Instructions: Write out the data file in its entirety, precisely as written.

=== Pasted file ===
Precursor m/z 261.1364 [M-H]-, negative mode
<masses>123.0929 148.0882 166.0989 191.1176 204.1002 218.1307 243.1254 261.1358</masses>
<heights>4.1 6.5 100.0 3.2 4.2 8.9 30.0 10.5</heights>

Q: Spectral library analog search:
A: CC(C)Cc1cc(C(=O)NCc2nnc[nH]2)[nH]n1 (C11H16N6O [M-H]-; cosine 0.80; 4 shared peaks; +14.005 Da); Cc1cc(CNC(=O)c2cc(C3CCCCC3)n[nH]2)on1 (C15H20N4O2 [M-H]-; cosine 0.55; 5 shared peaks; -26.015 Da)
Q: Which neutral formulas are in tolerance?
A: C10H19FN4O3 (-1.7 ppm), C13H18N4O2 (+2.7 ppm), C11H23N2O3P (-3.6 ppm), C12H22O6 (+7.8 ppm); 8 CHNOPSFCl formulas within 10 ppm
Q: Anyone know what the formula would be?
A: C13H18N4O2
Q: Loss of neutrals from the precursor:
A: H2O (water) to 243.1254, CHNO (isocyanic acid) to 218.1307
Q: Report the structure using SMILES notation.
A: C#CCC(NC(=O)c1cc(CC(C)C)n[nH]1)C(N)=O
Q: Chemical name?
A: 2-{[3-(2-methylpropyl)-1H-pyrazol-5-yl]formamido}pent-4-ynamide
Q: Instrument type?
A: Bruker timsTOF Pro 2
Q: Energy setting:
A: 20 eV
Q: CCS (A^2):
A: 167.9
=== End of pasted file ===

Precursor m/z 261.1364 [M-H]-, negative mode
<masses>123.0929 148.0882 166.0989 191.1176 204.1002 218.1307 243.1254 261.1358</masses>
<heights>4.1 6.5 100.0 3.2 4.2 8.9 30.0 10.5</heights>

Q: Spectral library analog search:
A: CC(C)Cc1cc(C(=O)NCc2nnc[nH]2)[nH]n1 (C11H16N6O [M-H]-; cosine 0.80; 4 shared peaks; +14.005 Da); Cc1cc(CNC(=O)c2cc(C3CCCCC3)n[nH]2)on1 (C15H20N4O2 [M-H]-; cosine 0.55; 5 shared peaks; -26.015 Da)
Q: Which neutral formulas are in tolerance?
A: C10H19FN4O3 (-1.7 ppm), C13H18N4O2 (+2.7 ppm), C11H23N2O3P (-3.6 ppm), C12H22O6 (+7.8 ppm); 8 CHNOPSFCl formulas within 10 ppm
Q: Anyone know what the formula would be?
A: C13H18N4O2
Q: Loss of neutrals from the precursor:
A: H2O (water) to 243.1254, CHNO (isocyanic acid) to 218.1307
Q: Report the structure using SMILES notation.
A: C#CCC(NC(=O)c1cc(CC(C)C)n[nH]1)C(N)=O
Q: Chemical name?
A: 2-{[3-(2-methylpropyl)-1H-pyrazol-5-yl]formamido}pent-4-ynamide
Q: Instrument type?
A: Bruker timsTOF Pro 2
Q: Energy setting:
A: 20 eV
Q: CCS (A^2):
A: 167.9